Ubisoft’s tropical action game Far Cry 3 comes out today. It’s massive, it’s open-world, and it’s a hell of a lot of fun. And while it ain’t exactly as deep as Skyrim (despite Ubisoft’s hilarious marketing slogan: “Like Skyrim with guns!”), it is big enough to warrant some tips.
The game does a good job of setting you loose pretty quickly — get a couple of basic missions under your belt and you’ll be off to see Dr. Earnhardt and begin your adventure. Once you’ve begun, there are a few things you can do (and keep in mind) to make your trip through the Rook Islands more fun and survivable.
First Thing You Do, Go Hunting
After taking down your first outpost, you’ll be more or less free to do whatever you want. While one of your first priorities should be to climb some radio towers to unlock more free guns (more on that in a minute), you’ll need something in which to store those guns. So, you’ll need to get crafting.
Go and hunt deer, goats, and boars in order to expand your loot carrying capacity and ability to hold weapons. Hunt down the three animals you’ll need to upgrade your holsters as soon as possible. (Sharks aren’t actually that hard, just find a rock outcropping and shoot them when they draw near.) Craft hard at the start, and you’ll be much more prepared for the challenges the game throws your way.
Second Thing You Do, Don’t Stop Hunting
Even if you’re doing some other mission or sidequest, remember that you can always be hunting. You’ll need multiples of every type of hide to craft the various types of containers and holsters, so if you see an animal, take it down, especiallyi n the early goings. This is one reason the bow or another silent weapon can be great — you can take down an errant goat, skin it, and go about your business without alerting every bad guy within earshot. Never stop hunting.
Save After Hunting/Crafting
One of the weirdest features in Far Cry 3 is its odd save system. You can’t quicksave, and only have one save slot in addition to your game’s auto-save. I actually played Far Cry 2 on 360 before I played it on PC, and got used to that game’s stringent save system, but still, the fact that you can’t save multiple times is pretty annoying.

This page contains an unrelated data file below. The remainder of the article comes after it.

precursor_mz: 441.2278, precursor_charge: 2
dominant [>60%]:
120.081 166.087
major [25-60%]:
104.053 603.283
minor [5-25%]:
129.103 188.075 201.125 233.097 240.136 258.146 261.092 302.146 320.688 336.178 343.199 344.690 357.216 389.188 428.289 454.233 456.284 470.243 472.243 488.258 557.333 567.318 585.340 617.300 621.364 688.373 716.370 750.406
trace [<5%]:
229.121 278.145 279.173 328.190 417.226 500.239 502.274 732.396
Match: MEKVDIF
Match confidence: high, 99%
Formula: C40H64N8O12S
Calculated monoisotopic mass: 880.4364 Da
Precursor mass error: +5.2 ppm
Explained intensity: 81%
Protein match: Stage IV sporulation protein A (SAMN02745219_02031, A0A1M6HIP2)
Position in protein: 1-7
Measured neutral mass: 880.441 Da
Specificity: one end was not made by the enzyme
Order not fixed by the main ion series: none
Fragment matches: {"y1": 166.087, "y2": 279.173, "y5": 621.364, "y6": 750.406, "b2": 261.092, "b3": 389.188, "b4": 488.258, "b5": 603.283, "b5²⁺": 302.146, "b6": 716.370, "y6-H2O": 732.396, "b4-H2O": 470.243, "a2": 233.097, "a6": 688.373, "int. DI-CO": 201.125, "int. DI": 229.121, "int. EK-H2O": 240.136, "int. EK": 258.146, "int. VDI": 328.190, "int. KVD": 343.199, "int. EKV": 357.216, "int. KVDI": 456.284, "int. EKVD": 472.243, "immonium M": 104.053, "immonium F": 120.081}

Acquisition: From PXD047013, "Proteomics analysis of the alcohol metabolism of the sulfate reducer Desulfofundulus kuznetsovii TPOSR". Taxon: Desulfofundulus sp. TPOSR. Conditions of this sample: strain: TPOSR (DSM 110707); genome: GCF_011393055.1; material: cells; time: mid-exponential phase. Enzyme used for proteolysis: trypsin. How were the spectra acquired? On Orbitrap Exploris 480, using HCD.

More annoying still is the fact that the game doesn’t autosave after everything you’ve done — it autosaves after you finish a mission, or buy new gear, but not after you’ve crafted or gathered crafting materials. However, it’s possible to offset this annoyance by remembering to save. If you’re about to infiltrate an outpost and happen to take down a boar you’d needed, save afterwards and if you die, you should start up again at a checkpoint, but with the stuff you’ve collected intact.
In other words: When in doubt, save.
Don’t Buy Guns
In Far Cry 3, you have two options for obtaining weapons: You can purchase them outright from weapons dealers, or you can unlock them by climbing radio towers. You have no reason to ever buy a gun in the game. Rather, you should make it an early priority to climb five or six towers, at least until you’ve unlocked the grenade launcher and top LMG.
Money is constantly in scarce supply on the Rook Islands, and is almost always better spent on upgrades than on the weapons themselves. Get the guns for free, pay for the silencers and long-range scopes. And speaking of choosing what to pay for…
Don’t Waste All Your Money On Ammo and Armour
Ammo is right expensive in Far Cry 3, and if you’re not careful, ammo-refilling stops can become like a tax on your wallet. Remember that you don’t have to fill up your ammo all the way, every time — it can feel better to go into a fight with a full stock of ammo, but once you’ve upgraded your ammo and explosive capacity, you’ll have enough bullets and bombs to take on three or four of the story missions. Same goes for body armour — it gets shot off really quickly and doesn’t actually keep you alive for that much longer, but it’s a $US200 tax if you buy it every time you stock up. Most missions that require lots of fighting leave some lying around, so you’re almost always better off stocking up on health injections than on armour.